7 Health Reimbursement Arrangements (HRAs) to Offer Your Employees

There are seven different HRAs you can offer your employees. We've provided a breakdown of each one. 

img

Health Reimbursements Arrangements (HRAs) are employer-funded plans that provide tax-free reimbursements to employees for out-of-pocket medical expenses and, in some instances, tax-free reimbursements for insurance plans that employees obtain on their own. There are even different HRAs you can offer your employees. We've provided a breakdown of each one.

1. Integrated HRAs

Integrated HRAs can be offered by employers of any size. Its primary purpose is to cover some of the out-of-pocket expenses of a group health plan. It is most commonly paired with higher deductible group health plans and used as a cost savings strategy, but that is not a requirement.

  • The Integrated HRA can only be made available to employees and their dependents who are covered by a traditional group health plan.

  • The Integrated HRA and group health plan do not have to be offered by the same employer (although they are most commonly offered by the same employer). For example, an employer can offer an Integrated HRA to employees who are covered by a group health plan as a dependent through their spouse’s employer.

  • If the group health plan provides minimum value (e.g., Bronze-like plan or better), the Integrated HRA may reimburse any medical expense allowed under Internal Revenue Code §213(d), such as deductibles, copays, coinsurance, dental, vision and over-the-counter drug expenses.

  • If the group health plan does not provide minimum value (e.g., a limited benefit group health plan), the Integrated HRA may only reimburse out-of-pocket expenses associated with the group health plan, such as deductibles, copays, and coinsurance.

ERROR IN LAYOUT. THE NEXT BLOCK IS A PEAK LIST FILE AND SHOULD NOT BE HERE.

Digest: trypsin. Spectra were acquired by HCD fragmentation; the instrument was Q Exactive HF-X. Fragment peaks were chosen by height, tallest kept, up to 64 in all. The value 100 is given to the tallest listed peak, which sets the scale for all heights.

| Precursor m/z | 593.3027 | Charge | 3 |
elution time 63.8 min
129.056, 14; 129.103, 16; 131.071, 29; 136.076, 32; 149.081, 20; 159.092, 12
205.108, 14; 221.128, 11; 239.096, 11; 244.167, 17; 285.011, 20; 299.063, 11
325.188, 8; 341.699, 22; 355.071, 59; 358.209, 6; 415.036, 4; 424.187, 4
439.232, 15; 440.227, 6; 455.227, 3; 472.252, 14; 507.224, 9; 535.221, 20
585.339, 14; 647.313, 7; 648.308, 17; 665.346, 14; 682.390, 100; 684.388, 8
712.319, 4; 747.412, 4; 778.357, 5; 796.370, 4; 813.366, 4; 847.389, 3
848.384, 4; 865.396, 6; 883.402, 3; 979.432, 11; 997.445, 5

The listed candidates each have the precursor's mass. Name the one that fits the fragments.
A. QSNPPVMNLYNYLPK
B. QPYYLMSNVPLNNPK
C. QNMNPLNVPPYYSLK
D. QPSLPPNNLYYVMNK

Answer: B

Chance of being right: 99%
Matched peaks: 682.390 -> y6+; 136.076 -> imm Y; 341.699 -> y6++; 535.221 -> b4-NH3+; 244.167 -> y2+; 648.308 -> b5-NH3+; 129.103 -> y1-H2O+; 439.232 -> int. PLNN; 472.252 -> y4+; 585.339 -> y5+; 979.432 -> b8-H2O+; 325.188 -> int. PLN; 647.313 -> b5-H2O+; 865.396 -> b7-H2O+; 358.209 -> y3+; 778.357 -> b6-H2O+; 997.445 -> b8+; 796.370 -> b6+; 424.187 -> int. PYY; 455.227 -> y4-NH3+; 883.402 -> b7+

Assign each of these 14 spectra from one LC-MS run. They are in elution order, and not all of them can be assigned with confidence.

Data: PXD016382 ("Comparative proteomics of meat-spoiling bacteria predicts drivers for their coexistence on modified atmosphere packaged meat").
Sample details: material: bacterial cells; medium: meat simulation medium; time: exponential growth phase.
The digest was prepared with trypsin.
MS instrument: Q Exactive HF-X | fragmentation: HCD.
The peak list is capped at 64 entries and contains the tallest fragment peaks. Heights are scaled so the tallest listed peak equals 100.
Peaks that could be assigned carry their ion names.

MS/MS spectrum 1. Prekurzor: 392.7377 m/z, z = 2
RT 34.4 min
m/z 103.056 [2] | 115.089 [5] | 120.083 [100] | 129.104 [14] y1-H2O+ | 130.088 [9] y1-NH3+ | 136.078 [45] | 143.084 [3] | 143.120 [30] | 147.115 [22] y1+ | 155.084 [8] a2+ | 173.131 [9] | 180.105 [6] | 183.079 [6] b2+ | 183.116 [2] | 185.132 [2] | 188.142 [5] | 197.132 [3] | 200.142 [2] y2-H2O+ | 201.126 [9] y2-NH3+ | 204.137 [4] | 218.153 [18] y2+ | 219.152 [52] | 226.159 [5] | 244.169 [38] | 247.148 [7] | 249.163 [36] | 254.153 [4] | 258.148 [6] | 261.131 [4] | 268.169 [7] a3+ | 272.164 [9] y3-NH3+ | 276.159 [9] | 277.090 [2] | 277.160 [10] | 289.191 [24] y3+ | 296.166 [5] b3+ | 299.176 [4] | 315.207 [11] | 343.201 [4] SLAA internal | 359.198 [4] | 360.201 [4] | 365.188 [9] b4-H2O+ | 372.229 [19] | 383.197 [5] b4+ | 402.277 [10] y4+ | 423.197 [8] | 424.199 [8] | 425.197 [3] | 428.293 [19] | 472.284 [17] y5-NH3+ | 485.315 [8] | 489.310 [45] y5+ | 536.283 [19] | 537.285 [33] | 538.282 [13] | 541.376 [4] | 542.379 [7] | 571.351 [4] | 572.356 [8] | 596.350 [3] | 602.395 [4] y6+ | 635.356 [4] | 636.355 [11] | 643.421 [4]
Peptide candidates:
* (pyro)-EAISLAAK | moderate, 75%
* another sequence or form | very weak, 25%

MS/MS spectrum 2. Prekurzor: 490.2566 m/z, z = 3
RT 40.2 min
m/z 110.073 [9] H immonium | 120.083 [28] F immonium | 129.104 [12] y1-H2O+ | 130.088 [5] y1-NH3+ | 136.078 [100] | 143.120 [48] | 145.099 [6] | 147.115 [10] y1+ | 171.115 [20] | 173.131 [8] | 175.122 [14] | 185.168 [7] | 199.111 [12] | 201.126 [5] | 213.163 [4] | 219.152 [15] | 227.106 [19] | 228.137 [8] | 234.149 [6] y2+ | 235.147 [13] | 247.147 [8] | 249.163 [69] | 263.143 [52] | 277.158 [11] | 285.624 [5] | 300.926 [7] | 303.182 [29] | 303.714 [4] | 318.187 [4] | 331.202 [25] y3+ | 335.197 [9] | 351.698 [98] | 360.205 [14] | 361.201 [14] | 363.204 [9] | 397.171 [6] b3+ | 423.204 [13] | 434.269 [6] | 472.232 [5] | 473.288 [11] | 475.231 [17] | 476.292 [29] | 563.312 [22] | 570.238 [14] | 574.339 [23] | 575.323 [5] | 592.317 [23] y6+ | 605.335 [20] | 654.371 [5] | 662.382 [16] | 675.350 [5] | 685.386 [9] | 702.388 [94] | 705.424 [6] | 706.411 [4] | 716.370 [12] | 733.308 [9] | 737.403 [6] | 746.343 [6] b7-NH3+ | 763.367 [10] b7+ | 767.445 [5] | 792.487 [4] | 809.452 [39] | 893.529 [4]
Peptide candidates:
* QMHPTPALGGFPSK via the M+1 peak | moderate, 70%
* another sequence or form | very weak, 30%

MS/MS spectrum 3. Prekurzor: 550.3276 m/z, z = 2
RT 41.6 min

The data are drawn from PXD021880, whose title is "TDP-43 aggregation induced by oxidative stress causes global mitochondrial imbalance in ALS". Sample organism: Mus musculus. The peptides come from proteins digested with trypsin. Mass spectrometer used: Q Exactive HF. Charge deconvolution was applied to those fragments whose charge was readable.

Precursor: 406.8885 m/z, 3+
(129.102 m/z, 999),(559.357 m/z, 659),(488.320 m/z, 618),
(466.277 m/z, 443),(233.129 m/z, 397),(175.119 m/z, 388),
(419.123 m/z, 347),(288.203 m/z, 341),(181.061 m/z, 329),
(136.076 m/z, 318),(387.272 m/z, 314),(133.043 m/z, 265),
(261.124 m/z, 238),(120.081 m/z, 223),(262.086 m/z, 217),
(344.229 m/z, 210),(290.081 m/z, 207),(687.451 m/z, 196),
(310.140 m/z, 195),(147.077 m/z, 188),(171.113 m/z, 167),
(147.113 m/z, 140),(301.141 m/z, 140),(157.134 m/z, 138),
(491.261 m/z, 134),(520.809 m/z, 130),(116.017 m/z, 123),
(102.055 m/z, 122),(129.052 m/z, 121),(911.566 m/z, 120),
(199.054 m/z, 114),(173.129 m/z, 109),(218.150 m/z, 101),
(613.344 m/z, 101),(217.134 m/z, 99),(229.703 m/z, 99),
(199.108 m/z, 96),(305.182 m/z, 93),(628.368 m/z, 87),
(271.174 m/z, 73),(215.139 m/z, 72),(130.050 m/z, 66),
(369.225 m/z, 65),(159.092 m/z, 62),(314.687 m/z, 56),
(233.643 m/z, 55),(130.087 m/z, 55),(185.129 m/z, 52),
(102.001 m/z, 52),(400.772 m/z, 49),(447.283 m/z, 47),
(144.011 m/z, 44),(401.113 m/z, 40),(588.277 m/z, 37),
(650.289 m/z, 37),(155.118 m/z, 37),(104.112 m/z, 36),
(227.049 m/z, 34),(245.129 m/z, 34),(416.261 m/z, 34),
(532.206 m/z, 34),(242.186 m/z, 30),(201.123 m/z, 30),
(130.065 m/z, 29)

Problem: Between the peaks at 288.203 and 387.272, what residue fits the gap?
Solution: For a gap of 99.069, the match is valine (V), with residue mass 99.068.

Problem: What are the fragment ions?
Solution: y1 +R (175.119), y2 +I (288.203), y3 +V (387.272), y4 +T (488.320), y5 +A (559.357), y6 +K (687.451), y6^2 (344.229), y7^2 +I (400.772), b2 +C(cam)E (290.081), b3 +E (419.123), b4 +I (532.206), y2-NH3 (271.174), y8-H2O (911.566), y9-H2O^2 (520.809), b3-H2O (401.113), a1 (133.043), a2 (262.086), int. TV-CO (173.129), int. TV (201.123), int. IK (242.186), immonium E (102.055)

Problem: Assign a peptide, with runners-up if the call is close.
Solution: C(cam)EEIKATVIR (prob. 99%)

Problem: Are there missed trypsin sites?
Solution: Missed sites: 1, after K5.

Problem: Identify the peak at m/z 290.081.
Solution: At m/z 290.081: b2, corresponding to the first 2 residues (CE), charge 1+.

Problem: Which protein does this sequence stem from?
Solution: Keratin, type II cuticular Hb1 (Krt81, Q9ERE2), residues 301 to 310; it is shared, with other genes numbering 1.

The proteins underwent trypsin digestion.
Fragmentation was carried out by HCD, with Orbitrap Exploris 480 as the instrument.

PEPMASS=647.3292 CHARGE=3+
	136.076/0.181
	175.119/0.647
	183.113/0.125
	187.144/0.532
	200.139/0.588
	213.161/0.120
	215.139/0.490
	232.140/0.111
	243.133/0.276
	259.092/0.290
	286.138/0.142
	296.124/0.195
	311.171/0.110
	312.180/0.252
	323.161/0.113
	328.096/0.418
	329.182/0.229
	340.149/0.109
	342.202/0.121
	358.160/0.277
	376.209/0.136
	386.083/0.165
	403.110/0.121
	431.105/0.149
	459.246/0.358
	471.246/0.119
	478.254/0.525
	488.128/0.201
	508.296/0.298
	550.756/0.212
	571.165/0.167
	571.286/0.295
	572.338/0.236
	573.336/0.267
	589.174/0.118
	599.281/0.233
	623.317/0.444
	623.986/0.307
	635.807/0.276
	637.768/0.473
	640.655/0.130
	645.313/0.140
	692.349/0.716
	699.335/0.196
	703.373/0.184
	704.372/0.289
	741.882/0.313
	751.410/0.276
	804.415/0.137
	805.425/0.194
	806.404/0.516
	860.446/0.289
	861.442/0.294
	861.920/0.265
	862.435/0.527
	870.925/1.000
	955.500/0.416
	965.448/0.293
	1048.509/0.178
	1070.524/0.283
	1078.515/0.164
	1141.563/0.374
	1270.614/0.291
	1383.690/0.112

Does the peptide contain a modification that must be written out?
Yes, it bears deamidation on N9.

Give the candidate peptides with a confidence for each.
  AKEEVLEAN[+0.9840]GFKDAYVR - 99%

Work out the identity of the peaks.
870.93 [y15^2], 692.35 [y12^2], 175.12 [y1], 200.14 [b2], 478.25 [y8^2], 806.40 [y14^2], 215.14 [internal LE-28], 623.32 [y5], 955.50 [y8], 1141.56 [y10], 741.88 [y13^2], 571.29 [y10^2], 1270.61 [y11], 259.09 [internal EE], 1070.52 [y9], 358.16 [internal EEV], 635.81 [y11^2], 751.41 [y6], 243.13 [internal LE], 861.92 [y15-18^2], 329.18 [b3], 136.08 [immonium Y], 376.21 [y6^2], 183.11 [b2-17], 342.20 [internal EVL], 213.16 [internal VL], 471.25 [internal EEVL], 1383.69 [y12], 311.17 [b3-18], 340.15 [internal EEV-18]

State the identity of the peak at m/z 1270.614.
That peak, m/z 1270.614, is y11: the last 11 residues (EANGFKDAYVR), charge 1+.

2. Qualified Small Employer HRAs (QSEHRAs)

Qualified Small Employer HRAs (QSEHRAs) can only be offered by employers with fewer than 50 employees. Its primary purpose is to reimburse insurance premiums for coverage that employees obtain outside of their employer. QSEHRAs are commonly provided by employers who are offering benefits to employees for the first time, or by employers who may find it difficult to provide a traditional group health plan to employees.

  • Employees must be enrolled in minimum essential coverage to be eligible for reimbursements (e.g., individual major medical coverage, Medicare, spouse’s group health plan).

  • The maximum annual reimbursement limit is $5,300 for employees with self-only coverage and $10,700 for employees with family coverage (adjusted for inflation).

  • The QSEHRA may reimburse any medical expense allowed under Internal Revenue Code §213(d), such as premiums, deductibles, copays, coinsurance, dental, vision and over-the-counter drug expenses.

  • Employees cannot waive coverage under the QSEHRA.

  • The QSEHRA will reduce or eliminate subsidies for individual plans sold on the Health Insurance

    Marketplace.

  • The employer cannot offer any type of group health plan to employees when offering a QSEHRA (e.g., health, dental, vision, Health FSA).

3. Individual Coverage HRAs (ICHRAs)

Individual Coverage HRAs (ICHRAs) can be offered by employers of any size. Its primary purpose is to reimburse individual major medical and Medicare premiums. ICHRAs are commonly provided by employers who are offering benefits to employees for the first time, by employers who may find it difficult to provide a traditional group health plan to employees, by employers who want to provide a specific class of employees access to a unique benefit, or by employers located in an area of the country where the individual major medical market is very competitive.